Boyes and Bicheno formed a sketching group of their own which included the Colonial Treasurer and amateur painter Peter Fraser and Bishop Francis Russell Nixon, a remarkable combination of ‘Art and Government’ in Van Diemen’s Land. In their informal sketching club included such major colonial artists as Simpkinson de Wesselow and John Skinner Prout, and Boyes’ diary has much useful detail of their activities. While Boyes and Bicheno also indulged their joint musical enthusiasms by promoting soirées and instrument quartettes, undoubtedly their most important cultural alliance was in the promotion of the Hobart Town Art Exhibition of January 1845 – regarded as the first Fine Art exhibition in Australia – at which Boyes exhibited Cottage Scene, after S. Prout – sadly not part of the society’s art collection.
A trip back to England
In 1832 Boyes returned to England after nine years away to bring his wife Mary (nee Ediss) and their family back to Tasmania with him. While there he immersed himself with art matters, visiting his old teacher John Shayer and making numerous technical notes on his work. He sailed back to Tasmania on the convict transport Moffat with his wife and four sons arriving in 1834, and resumed his colonial auditorship. He was appointed legislative councillor in 1840. (ADB)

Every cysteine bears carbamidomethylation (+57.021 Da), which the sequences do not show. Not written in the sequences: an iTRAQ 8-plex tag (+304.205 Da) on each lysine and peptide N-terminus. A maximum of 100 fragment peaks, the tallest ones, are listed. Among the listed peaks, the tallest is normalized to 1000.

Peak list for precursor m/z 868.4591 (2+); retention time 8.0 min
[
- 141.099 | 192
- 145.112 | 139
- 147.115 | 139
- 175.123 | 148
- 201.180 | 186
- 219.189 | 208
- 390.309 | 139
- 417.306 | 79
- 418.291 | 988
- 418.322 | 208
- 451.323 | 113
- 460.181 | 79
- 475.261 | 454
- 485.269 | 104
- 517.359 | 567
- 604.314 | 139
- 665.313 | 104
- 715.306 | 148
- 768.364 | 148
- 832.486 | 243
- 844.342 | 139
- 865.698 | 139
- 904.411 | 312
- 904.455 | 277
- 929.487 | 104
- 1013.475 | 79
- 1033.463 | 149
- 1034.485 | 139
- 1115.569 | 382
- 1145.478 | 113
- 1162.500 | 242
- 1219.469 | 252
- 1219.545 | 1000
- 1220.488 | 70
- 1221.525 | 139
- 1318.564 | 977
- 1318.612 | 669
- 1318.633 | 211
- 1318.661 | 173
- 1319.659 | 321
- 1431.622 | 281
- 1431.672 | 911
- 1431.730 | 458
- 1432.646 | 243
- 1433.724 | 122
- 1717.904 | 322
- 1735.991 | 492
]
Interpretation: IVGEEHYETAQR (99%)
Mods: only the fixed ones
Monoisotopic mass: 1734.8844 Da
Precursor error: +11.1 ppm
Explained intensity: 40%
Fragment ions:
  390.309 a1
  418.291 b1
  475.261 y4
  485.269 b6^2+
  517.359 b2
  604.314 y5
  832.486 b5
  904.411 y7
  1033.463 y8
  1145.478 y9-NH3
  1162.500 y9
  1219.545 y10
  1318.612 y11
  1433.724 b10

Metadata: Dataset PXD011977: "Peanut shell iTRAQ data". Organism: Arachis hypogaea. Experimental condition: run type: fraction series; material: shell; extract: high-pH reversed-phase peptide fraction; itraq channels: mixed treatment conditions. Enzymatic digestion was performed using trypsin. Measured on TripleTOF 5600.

Boyes, like many other artists of the time, was fascinated by kunyanyi/Mt Wellington. He painted and wrote about it often.
Three Boyes’ paintings of kunanyi/Mount Wellington from the Royal Society of Tasmania Art Collection. It is interesting to see Boyes’ styles here; from a very rough, quick watercolour sketch most likely painted on site, to a more worked up painting, to the final very finished piece.
On February 13 1831, Boyes wrote in his diary:
At home all morning. In the afternoon rode Bryant’s horse beyond Roseway across the stream and into the woods on the other side. Magnificent scenery – Mt Wellington rearing his giant head above the tall trees at every turn – and the deep purple shadows of the Ravines formed fine contrasts with the bright parts rich with streams of yellow light from the declining light. [Visions of Australia, Eric Rolls, p82]
Although much maligned and perhaps not given as recognition as he should be for his role in documenting the early history of European settlement in Van Diemen’s Land, GTWB Boyes leaves us, like his contemporary Louisa Anne Meredith, important written and visual records of early Tasmania.
Boyes died at Hobart on 16 August 1853.
Do you know this artist?
In the Royal Society of Tasmania Art Collection are four unidentified sketches of Tasmanian scenes. The artist has a very distinctive way of mark making, particularly the hatching of the rocks. Each of these images can be enlarged by clicking on them.
If anyone can identify the artist I would be very interested in hearing from you.